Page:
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Between Jerusalem and Babylon: Catholic Discourses of Israel and National Identity in Elizabethan and Jacobean England (ca. 1560–1625)

Authors
  • Underwood, Lucy
Type
Published Article
Journal
Journal of Early Modern Christianity
Publisher
De Gruyter
Publication Date
Apr 12, 2024
Volume
11
Issue
1
Pages
131–163
Identifiers
DOI: 10.1515/jemc-2024-2007
Source
De Gruyter
Keywords
License
Green

Abstract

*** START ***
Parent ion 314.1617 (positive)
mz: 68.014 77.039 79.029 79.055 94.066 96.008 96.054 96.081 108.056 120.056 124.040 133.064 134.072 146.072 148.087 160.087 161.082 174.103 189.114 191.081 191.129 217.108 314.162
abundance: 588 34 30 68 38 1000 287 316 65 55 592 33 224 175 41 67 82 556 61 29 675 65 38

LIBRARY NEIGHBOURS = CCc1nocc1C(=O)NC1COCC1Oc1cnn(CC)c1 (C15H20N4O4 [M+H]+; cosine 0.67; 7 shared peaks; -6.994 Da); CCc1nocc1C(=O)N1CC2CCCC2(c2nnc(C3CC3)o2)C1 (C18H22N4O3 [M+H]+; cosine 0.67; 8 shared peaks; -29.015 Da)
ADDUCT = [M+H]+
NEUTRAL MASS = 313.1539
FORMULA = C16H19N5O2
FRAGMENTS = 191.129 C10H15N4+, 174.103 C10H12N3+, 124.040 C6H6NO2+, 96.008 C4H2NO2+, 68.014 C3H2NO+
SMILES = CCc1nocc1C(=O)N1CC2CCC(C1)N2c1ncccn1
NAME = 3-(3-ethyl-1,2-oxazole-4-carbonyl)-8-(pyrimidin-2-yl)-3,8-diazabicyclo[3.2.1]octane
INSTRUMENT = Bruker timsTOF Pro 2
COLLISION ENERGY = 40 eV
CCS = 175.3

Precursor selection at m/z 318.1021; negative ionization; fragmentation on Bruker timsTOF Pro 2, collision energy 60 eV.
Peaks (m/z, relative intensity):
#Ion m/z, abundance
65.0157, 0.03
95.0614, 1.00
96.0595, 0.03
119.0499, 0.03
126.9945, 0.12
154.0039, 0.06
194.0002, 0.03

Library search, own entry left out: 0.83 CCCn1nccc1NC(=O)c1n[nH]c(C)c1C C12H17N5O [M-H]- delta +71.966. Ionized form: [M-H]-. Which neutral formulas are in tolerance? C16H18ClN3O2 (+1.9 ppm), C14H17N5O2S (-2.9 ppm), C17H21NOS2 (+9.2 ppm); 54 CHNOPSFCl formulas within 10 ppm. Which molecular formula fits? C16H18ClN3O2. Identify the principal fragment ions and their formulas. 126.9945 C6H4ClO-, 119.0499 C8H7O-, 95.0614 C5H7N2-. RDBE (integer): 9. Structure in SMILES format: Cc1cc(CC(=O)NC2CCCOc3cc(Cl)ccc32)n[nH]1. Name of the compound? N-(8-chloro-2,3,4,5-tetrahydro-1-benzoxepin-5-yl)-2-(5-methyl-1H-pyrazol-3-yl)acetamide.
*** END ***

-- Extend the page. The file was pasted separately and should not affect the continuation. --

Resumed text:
This article examines how English Catholics imagined Jerusalem and Israel in relation to themselves, their nation and their Church. While English Protestant uses of Jerusalem imagery have been well-studied, their inter-confessional context has received less attention, and yet it was crucial to shaping them. Catholic deployments of Old Testament images and typology were no less sophisticated and significant than Protestant ones; English Catholic texts show how multivalent imagery of Jerusalem and its antithesis, Babylon, could be used both to express and to attempt to resolve tensions between the officially Protestant nation and the “true” Church. Exploring Catholic conceptions of Jerusalem, England and the Church is valuable because it offers insight into the culture that formed English Catholic recusants, missionaries, exiles and politicians, but also because it is important to a properly integrated account of the religious politics of England.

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